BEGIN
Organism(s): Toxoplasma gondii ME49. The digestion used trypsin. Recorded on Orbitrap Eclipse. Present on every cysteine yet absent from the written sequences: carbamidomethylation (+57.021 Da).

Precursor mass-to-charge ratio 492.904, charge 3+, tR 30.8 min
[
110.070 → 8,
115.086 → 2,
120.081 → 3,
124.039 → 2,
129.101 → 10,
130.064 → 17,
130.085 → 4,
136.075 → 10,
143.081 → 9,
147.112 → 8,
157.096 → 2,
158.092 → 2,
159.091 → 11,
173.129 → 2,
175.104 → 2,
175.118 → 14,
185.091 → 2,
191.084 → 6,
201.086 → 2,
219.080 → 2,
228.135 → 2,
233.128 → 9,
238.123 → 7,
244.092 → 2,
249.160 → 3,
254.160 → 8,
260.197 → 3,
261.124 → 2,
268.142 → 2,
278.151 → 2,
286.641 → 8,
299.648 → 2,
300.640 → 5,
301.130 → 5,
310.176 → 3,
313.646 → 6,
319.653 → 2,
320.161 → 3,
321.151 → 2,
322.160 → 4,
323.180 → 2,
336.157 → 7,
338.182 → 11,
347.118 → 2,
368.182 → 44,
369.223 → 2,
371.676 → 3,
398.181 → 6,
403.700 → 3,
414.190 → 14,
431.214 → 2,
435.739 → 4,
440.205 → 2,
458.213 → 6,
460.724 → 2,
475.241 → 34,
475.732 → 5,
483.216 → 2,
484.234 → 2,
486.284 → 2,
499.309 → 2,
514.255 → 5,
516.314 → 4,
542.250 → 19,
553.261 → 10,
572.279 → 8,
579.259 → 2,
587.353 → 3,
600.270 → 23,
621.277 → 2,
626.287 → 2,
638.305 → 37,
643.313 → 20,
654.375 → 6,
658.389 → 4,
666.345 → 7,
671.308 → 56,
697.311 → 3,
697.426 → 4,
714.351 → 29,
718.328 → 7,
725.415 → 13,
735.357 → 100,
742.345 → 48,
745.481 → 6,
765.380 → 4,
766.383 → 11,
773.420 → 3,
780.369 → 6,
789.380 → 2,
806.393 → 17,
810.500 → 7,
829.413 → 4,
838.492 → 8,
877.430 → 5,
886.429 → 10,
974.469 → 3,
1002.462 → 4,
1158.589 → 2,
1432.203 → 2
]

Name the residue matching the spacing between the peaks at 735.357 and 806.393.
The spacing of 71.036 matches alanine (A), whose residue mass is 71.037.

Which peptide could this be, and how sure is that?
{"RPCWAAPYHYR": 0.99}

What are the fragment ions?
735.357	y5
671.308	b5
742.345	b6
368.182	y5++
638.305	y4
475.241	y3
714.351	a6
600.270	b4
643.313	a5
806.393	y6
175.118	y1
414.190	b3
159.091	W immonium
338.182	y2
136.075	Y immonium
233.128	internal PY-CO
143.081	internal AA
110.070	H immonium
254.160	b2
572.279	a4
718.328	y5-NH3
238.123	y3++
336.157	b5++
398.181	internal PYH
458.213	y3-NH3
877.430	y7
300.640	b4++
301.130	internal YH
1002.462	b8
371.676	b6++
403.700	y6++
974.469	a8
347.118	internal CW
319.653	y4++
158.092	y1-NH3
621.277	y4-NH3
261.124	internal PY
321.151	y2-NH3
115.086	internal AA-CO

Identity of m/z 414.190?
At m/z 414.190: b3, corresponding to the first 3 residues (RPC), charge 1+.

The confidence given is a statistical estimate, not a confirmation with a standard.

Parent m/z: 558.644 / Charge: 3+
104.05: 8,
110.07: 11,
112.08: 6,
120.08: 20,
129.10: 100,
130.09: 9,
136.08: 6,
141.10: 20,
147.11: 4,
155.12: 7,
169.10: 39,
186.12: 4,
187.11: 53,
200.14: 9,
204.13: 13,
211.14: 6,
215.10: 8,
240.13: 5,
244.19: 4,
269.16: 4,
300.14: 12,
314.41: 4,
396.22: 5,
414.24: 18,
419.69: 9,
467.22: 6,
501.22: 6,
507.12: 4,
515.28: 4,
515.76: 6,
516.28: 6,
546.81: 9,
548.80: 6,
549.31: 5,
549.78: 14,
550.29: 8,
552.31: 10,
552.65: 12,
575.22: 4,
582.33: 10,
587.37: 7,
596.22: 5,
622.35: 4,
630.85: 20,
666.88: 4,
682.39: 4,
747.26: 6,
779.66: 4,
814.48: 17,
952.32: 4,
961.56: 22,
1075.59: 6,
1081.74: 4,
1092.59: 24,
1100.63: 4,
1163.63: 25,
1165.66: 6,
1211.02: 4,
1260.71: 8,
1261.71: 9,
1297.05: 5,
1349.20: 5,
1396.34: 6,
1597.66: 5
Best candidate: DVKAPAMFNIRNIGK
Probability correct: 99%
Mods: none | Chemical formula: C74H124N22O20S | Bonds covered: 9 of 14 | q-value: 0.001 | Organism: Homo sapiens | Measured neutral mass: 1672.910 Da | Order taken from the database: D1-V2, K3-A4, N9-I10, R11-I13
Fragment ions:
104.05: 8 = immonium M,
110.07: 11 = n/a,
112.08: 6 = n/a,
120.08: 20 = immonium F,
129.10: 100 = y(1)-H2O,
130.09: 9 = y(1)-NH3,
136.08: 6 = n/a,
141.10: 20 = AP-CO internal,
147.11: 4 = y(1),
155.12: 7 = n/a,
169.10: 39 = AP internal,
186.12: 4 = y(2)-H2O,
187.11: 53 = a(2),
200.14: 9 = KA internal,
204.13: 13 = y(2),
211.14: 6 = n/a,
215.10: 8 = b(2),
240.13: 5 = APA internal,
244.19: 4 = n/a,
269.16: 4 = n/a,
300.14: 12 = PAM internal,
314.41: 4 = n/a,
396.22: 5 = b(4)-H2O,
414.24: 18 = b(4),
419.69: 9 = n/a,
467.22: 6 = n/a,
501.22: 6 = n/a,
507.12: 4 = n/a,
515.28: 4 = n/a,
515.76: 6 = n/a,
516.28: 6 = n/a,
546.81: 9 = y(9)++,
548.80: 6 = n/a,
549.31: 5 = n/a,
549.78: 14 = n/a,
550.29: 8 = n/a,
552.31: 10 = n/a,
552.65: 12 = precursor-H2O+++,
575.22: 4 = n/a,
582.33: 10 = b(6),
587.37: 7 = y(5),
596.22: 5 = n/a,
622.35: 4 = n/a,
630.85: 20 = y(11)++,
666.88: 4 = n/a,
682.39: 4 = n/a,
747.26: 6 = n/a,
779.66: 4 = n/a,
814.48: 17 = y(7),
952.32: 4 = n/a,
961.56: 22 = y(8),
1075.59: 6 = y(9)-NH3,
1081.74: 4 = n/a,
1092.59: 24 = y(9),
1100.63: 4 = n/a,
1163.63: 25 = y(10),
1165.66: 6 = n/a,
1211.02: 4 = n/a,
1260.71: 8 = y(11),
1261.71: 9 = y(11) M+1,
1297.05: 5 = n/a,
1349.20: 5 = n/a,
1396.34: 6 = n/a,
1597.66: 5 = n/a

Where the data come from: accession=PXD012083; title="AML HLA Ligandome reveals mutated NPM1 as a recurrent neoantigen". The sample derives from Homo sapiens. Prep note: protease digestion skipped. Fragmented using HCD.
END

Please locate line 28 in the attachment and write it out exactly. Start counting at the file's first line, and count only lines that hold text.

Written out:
249.160 → 3,